“The most problematic has not been the sale. In my experience as an entrepreneurial journalist, it has been not to die underfinanced and I can explain that. I think selling is easy. I think the problem in Uruguay is to collect, not sell. In Uruguay there is a culture of paying late,” Dobrich said. At the time of the interview, in October, he was still waiting to receive sponsorship payments from June.
With the rapid success of Amenaza Roboto, the site received, according to Dobrich, three investment proposals, which he declined, for fear of jeopardizing the company's finances and failing to meet its obligations to the government. The idea is to diversify sources of revenue so as not to rely on just one advertiser, and thus ensure breath if there are late payments.
For Janine Warner, founder of SembraMedia, an organization that helps digital entrepreneurs to be more sustainable, the decision seems right. According to her, not being prepared for the growth that comes from fundraising can be fatal for a media company in the early stages.
“Growth can kill a startup, especially if it happens too fast. Dobrich was right to be cautious and I generally encourage entrepreneurs to start small, carefully test their ideas, and then expand when they have a proven model and the team they need to grow. That said, I don't know of very many media entrepreneurs who turned down investment because they were afraid they would get 'too big too soon,’” Warner told the Knight Center.
From Uruguay to Latin America
In addition to the issue of late payments, Dobrich also knows that in order to grow, efforts to go beyond national borders must be intensified. Uruguay, with 3.5 million inhabitants, is a limited market in both audience and financial resources. Therefore, one of Amenaza Roboto's outstanding goals is to promote interaction between neighboring countries from the point of view of technological production.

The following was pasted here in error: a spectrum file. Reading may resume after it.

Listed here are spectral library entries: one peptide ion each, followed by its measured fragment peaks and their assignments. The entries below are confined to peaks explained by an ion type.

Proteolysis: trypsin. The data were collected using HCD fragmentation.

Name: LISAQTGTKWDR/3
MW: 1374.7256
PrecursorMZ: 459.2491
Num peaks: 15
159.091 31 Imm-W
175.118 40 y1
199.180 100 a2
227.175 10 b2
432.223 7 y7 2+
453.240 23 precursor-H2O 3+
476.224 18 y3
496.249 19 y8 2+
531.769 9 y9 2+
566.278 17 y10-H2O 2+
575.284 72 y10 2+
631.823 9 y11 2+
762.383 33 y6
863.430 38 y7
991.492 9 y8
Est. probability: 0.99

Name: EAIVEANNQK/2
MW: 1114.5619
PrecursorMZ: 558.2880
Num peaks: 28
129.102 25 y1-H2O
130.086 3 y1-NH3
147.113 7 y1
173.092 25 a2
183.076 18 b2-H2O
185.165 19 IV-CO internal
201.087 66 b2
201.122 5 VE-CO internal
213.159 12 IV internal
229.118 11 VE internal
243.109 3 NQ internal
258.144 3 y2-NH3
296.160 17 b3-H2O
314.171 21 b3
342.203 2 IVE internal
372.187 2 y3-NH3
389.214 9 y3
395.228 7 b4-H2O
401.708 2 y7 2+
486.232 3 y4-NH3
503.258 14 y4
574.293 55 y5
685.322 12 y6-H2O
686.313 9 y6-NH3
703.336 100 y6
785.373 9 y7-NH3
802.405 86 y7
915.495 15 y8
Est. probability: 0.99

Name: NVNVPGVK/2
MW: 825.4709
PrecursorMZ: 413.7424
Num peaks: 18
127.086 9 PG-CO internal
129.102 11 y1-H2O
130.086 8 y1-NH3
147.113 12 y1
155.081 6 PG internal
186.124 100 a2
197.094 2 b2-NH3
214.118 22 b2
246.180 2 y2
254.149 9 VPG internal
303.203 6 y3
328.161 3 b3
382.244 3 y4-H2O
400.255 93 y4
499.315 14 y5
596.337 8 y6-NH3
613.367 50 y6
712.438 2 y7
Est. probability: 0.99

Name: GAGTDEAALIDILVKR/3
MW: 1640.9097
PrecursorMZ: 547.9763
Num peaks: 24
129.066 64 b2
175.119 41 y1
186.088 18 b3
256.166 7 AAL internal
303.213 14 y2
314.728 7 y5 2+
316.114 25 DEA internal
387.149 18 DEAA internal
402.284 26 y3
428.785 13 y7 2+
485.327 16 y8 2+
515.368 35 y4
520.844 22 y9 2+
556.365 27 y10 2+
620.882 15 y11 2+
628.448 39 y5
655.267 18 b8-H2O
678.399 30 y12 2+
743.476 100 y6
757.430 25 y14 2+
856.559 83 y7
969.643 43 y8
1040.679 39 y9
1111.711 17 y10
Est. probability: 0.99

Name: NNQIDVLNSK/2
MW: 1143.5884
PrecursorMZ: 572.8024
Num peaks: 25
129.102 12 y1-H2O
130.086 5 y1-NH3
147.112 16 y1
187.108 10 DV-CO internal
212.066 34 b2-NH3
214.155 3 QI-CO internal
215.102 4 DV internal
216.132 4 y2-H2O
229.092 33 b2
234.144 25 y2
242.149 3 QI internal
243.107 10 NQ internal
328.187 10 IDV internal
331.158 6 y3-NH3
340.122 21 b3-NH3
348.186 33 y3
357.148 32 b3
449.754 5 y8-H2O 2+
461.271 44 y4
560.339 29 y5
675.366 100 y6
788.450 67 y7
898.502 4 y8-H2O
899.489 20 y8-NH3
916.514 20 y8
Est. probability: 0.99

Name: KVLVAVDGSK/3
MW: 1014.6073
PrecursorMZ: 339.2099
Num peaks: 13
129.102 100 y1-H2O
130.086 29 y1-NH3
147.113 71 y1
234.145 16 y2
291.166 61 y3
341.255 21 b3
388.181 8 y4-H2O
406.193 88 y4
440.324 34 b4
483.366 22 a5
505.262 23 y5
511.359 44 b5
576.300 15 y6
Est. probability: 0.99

“There are a number of developments that are totally useful, but that we don't know of between neighbors. For example, the technology that permits the detection of tremors faster and cheaper than the state entity. Or for example, Barbarita Lara, a Chilean who when there was this tsunami from this mega-earthquake in Chile, developed a technology that permits you to continue to use computers and cell phones through radio waves when communication systems fall," Dobrich said.
Focusing on Latin American content also targets audiences and potential sponsors and partners in the region. According to Warner, the strategy makes sense to overcome difficulties at the national level.
“In smaller economies, the biggest challenge can be that there are so few potential advertisers or investors to start with, but that doesn't mean it's not possible to build a media business,” Warner said.
According to Dobrich, Amenaza Roboto and Dobcast are in the process of diversifying revenue, to fight for international funds and not just rely on local market advertising and idiosyncrasies:
“I have slept very little in these 3 years, but very little at ridiculous levels, a little really 4 hours, but if everything goes well next year I will sleep six, seven. It has been difficult to sleep because I never thought that I would have to deal with the business part of anything. I trained as a journalist and dedicated my life to cultural journalism. [...] The future challenges are to overcome this phase of greater effort of these four years to try to be as professional as we can to reach a moment when we’re Beta 2.0."